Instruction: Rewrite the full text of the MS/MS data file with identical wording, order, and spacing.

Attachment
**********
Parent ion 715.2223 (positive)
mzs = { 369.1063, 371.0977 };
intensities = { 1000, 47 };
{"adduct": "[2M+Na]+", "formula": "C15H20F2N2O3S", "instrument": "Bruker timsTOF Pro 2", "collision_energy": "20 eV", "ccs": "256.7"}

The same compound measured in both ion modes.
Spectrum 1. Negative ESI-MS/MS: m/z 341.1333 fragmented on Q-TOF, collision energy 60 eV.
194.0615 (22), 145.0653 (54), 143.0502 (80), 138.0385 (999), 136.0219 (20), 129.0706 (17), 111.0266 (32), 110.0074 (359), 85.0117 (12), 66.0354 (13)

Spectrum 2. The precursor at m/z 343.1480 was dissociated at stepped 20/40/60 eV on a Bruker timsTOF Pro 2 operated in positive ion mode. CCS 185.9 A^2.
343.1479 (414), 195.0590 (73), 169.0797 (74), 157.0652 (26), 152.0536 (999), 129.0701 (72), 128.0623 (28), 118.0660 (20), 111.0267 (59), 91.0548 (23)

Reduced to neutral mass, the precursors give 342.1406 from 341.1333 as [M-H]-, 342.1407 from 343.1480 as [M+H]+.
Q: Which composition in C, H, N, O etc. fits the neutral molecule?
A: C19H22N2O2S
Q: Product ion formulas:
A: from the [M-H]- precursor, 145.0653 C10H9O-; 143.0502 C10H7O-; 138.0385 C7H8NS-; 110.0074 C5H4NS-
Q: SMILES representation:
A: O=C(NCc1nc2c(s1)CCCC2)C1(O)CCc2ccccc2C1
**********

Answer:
Parent ion 715.2223 (positive)
mzs = { 369.1063, 371.0977 };
intensities = { 1000, 47 };
{"adduct": "[2M+Na]+", "formula": "C15H20F2N2O3S", "instrument": "Bruker timsTOF Pro 2", "collision_energy": "20 eV", "ccs": "256.7"}

The same compound measured in both ion modes.
Spectrum 1. Negative ESI-MS/MS: m/z 341.1333 fragmented on Q-TOF, collision energy 60 eV.
194.0615 (22), 145.0653 (54), 143.0502 (80), 138.0385 (999), 136.0219 (20), 129.0706 (17), 111.0266 (32), 110.0074 (359), 85.0117 (12), 66.0354 (13)

Spectrum 2. The precursor at m/z 343.1480 was dissociated at stepped 20/40/60 eV on a Bruker timsTOF Pro 2 operated in positive ion mode. CCS 185.9 A^2.
343.1479 (414), 195.0590 (73), 169.0797 (74), 157.0652 (26), 152.0536 (999), 129.0701 (72), 128.0623 (28), 118.0660 (20), 111.0267 (59), 91.0548 (23)

Reduced to neutral mass, the precursors give 342.1406 from 341.1333 as [M-H]-, 342.1407 from 343.1480 as [M+H]+.
Q: Which composition in C, H, N, O etc. fits the neutral molecule?
A: C19H22N2O2S
Q: Product ion formulas:
A: from the [M-H]- precursor, 145.0653 C10H9O-; 143.0502 C10H7O-; 138.0385 C7H8NS-; 110.0074 C5H4NS-
Q: SMILES representation:
A: O=C(NCc1nc2c(s1)CCCC2)C1(O)CCc2ccccc2C1